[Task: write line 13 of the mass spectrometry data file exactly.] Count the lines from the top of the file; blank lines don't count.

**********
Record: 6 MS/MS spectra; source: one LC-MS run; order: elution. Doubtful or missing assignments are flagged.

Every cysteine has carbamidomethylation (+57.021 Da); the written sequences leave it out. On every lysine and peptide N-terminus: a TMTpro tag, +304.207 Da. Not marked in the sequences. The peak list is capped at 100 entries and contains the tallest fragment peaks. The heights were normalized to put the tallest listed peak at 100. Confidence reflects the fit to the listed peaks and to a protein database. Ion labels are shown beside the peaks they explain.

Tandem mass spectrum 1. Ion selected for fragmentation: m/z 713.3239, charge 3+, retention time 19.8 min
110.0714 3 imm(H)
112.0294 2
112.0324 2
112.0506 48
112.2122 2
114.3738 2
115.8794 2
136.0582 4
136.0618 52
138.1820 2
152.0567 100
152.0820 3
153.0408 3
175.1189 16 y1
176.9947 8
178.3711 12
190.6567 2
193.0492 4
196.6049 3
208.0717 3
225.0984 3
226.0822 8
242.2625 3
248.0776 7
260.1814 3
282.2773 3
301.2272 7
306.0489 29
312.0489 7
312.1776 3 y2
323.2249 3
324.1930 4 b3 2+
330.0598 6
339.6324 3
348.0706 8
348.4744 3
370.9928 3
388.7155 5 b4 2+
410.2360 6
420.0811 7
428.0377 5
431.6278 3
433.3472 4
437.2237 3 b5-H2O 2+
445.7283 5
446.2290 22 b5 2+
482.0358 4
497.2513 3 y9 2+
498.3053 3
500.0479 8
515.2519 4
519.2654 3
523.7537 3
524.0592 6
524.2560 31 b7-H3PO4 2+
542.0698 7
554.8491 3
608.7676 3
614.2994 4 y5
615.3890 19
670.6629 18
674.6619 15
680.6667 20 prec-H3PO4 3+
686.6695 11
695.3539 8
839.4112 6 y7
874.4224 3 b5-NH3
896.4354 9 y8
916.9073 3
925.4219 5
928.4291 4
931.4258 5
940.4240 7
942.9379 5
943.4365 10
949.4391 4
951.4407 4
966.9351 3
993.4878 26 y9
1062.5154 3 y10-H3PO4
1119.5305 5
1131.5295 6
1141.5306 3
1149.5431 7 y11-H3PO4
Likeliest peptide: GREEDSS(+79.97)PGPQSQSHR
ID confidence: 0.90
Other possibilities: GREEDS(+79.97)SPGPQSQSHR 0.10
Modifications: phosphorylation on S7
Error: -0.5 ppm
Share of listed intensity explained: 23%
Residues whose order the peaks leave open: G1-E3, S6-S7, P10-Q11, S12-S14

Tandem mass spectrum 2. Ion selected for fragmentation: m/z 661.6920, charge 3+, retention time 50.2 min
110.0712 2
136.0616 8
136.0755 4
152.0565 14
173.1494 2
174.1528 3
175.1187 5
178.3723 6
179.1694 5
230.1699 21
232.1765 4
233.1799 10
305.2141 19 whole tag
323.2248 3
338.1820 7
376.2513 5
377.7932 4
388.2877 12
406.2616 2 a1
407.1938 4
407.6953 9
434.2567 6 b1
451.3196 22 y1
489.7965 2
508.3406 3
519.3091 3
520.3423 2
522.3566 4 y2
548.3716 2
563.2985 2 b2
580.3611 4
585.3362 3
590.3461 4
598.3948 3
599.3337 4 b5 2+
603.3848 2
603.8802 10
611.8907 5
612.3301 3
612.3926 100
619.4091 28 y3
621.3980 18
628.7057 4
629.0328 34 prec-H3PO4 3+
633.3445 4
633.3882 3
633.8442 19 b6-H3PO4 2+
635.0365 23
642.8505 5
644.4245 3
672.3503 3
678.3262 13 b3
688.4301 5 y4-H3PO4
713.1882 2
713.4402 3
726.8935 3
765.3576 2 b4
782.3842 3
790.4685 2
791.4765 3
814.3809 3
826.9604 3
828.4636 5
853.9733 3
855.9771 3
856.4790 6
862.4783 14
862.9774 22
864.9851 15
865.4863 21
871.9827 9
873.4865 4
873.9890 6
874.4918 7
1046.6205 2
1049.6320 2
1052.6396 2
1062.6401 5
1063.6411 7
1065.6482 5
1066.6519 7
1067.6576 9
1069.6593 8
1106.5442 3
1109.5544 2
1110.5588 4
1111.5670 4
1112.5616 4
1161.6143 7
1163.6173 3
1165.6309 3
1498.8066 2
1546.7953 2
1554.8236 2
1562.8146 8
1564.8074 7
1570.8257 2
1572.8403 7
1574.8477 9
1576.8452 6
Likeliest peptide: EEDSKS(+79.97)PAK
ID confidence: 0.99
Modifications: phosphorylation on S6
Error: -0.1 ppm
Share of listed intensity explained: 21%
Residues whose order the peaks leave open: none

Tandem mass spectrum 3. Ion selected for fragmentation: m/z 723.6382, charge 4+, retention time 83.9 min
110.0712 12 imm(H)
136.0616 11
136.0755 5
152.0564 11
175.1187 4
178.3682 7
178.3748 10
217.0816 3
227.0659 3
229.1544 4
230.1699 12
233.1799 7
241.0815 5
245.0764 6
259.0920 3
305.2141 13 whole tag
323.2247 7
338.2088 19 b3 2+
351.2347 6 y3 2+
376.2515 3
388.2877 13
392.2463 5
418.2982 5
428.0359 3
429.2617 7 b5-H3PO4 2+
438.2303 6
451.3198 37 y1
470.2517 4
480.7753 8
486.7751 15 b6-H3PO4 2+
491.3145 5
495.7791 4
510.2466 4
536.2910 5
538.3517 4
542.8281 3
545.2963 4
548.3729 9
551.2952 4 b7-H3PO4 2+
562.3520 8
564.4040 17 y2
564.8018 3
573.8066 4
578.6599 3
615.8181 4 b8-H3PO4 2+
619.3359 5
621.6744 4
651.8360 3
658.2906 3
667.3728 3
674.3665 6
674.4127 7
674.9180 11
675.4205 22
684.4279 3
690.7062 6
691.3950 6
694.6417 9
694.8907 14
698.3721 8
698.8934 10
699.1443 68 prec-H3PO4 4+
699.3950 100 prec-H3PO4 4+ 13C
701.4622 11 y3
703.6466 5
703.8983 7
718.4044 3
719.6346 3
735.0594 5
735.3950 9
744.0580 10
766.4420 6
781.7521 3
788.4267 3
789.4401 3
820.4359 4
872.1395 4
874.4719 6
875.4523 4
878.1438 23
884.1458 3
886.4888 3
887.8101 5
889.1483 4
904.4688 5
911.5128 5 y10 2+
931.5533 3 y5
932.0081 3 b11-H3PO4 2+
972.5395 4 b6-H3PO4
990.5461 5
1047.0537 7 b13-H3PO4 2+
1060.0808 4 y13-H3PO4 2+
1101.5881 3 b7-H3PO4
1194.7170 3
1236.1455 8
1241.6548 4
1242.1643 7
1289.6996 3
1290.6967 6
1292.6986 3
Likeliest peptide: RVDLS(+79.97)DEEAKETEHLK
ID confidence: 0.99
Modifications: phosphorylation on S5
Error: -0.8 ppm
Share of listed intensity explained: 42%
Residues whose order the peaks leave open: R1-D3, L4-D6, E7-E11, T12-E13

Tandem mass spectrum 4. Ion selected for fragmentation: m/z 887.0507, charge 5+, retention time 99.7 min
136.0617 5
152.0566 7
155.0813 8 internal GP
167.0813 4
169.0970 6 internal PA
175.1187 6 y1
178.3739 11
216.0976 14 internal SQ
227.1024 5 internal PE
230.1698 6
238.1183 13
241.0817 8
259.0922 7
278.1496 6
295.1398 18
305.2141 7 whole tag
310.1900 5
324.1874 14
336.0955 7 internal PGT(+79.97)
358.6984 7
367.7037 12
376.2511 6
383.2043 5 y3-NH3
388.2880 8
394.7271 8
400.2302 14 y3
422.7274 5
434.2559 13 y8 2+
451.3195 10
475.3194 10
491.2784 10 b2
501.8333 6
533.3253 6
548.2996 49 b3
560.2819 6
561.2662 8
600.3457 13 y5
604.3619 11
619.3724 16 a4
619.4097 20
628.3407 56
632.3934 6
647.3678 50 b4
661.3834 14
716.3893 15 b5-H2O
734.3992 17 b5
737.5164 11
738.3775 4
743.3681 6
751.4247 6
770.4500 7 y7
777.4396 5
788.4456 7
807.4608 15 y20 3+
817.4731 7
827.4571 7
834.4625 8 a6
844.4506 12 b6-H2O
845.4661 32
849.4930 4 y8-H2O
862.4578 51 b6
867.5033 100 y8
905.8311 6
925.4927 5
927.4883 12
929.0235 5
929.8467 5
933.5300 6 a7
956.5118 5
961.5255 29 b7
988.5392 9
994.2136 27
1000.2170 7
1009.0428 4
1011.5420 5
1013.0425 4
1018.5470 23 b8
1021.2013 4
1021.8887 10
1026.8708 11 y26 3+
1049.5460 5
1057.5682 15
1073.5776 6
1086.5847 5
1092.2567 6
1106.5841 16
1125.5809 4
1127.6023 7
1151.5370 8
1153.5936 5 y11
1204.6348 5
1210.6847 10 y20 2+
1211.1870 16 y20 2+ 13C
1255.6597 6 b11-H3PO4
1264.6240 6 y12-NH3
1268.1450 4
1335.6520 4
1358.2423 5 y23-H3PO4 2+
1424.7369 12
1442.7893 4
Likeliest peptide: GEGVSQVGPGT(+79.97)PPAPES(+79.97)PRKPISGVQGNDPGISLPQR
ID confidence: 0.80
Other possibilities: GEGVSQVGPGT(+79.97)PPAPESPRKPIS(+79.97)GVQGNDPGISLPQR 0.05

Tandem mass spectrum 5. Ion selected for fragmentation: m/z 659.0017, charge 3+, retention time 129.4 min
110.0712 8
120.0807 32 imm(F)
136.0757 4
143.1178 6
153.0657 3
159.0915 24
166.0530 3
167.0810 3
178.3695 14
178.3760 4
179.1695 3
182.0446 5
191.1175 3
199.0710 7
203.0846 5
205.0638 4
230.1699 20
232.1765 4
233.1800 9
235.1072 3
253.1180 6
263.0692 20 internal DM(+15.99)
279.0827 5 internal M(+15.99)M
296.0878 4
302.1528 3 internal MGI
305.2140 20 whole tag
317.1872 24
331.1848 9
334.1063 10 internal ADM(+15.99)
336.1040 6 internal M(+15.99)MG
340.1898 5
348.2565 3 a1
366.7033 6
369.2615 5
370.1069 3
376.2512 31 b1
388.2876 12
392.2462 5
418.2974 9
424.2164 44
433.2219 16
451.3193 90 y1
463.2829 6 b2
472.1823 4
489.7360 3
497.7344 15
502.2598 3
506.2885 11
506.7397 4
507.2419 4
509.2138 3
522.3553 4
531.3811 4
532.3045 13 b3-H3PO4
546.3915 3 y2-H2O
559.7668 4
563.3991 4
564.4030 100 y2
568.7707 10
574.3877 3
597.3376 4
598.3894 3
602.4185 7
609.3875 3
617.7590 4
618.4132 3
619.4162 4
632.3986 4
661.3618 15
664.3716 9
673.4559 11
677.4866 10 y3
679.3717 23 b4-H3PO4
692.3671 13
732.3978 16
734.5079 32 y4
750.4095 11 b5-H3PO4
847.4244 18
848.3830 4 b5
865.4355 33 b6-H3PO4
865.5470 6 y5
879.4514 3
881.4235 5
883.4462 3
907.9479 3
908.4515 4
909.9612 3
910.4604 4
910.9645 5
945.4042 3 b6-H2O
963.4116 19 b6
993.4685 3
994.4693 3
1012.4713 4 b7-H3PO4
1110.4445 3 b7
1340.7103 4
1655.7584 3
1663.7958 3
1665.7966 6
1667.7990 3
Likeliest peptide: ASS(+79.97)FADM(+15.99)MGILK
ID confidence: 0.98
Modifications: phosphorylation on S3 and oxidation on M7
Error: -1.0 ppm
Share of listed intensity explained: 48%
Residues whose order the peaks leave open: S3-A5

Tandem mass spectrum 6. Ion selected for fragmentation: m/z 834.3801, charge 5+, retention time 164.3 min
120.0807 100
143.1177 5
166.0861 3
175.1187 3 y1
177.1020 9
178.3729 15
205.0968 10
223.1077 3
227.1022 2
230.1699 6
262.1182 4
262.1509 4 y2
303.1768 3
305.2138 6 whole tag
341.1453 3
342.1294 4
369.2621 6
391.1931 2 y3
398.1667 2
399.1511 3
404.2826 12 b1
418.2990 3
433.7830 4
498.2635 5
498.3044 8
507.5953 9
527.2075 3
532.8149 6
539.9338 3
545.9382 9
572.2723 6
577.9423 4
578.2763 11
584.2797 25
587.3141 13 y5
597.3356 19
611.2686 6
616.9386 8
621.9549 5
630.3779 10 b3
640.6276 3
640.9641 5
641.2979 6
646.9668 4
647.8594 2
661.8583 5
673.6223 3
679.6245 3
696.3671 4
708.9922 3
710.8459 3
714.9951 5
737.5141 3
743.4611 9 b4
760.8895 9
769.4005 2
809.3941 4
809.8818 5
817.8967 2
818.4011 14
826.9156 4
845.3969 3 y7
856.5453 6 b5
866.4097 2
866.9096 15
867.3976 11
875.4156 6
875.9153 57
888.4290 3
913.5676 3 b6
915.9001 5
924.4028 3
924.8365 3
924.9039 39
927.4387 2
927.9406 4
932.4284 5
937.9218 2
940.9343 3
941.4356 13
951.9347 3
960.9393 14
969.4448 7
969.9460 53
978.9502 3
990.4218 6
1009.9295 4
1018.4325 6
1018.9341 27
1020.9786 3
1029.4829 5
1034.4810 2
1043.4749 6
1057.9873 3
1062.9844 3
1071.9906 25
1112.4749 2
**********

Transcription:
138.1820 2